M1: P2 L1 L2 L2 Y1 Y2 I2 T1

M2: N2 L1 L2 Y1 Y2 K2 K1 K2

As in the case of the regular Bifid, if enough cipher text blocks are equated, a great deal of information can be gained concerning the relationship of the letter coordinates to one another and the key array can be reconstructed.

### The Twin Bifid: Solution

Once these initial letter coordinate equivalences are obtained, solution is identical to that for the regular Bifid. Essentially:

- Use the identities to begin the reconstruction of the key square by the methods already demonstrated.
- With the proto-key square, substitute into both messages and examine the resulting plain text.
- From the plain text, identify partial words and further reconstruct the key based on the additional coordinate equivalences you obtain.
- Repeat the process until finished.

Note that a Twin Bifid is (IMHO) easier than regular Bifid since:

- You never have to place a crib!
- You have two sources of partial plain text to advance the solution versus only the one source available for a regular Bifid.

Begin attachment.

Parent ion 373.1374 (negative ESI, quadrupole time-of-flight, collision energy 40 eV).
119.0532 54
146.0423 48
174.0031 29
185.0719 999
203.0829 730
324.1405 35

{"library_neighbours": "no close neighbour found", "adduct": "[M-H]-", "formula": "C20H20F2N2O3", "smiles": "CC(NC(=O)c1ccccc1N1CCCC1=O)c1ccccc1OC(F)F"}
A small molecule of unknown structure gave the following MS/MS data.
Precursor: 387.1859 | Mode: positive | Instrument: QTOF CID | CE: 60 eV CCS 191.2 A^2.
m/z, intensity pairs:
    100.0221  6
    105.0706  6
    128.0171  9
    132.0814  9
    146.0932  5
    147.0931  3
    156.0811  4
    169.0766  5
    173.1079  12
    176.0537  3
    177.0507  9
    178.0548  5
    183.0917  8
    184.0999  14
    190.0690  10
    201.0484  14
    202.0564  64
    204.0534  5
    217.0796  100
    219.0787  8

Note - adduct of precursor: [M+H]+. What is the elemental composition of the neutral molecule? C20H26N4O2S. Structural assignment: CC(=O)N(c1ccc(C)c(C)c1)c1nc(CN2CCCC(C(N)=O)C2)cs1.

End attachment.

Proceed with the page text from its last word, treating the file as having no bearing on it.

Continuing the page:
### Example Twin Bifid Solution:

The example we will be decrypting is MA08 E-20:

#### Twin Bifids. Ancient times. [First 21 letters same] OZ

HGTIPIYKF RULVOYRCG HMRSIWDWC LSMAFLRDM HMNSYDFOK ASYOHBAQT HADHXHYLU INYBFFTWD MIYMBONLR ERFHIKIIN NAYOTAWQT OHHUBKLUF NYHHNTVNA GWMKAHAVF TIEXSCIUT VBBEHSSDZ PERBIYOAT ILPEHFYMI BHHAIGC. HGTILYAW MOTOKYRC RHQRGCFF FBIRIDQI PLNBPIGL OIYSWGAE RDSEIAWA RTVFTOSV INRWFDDT KTYLYUWE ACLHVHPC LMNSKFEB IITDTUAM TBDLDFIF OSGOBMAN GIDWAMEY YETHQDVL GTHTAWBG OEAEWRMN LSELGUCI NE.

#### Write Out The Cipher Blocks:

Write out the fractionation blocks for each message:

Message #1:H G T I P I Y K F :R U L V O Y R C GH1 H2 G1 G2 T1 T2 I1 I2 P1:R1 R2 U1 U2 L1 L2 V1 V2 O1P2 I1 I2 Y1 Y2 K1 K2 F1 F2:O2 Y1 Y2 R1 R2 C1 C2 G1 G2:H M RS I W D W C ::H1 H2 M1M2 R1 R2 S1 S2 I1::I2 W1 W2D1 D2 W1 W2 C1 C2: Message # 2:H G T I L Y A W :M O T O K Y R C :R H Q R GC F F :H1 H2 G1 G2 T1 T2 I1 I2:M1 M2 O1 O2 T1 T2 O1 O2:R1 R2 H1 H2 Q1Q2 R1 R2:L1 L2 Y1 Y2 A1 A2 W1 W2:K1 K2 Y1 Y2 R1 R2 C1 C2:G1 G2 C1 C2 F1F2 F1 F2:

- : = Period Divisions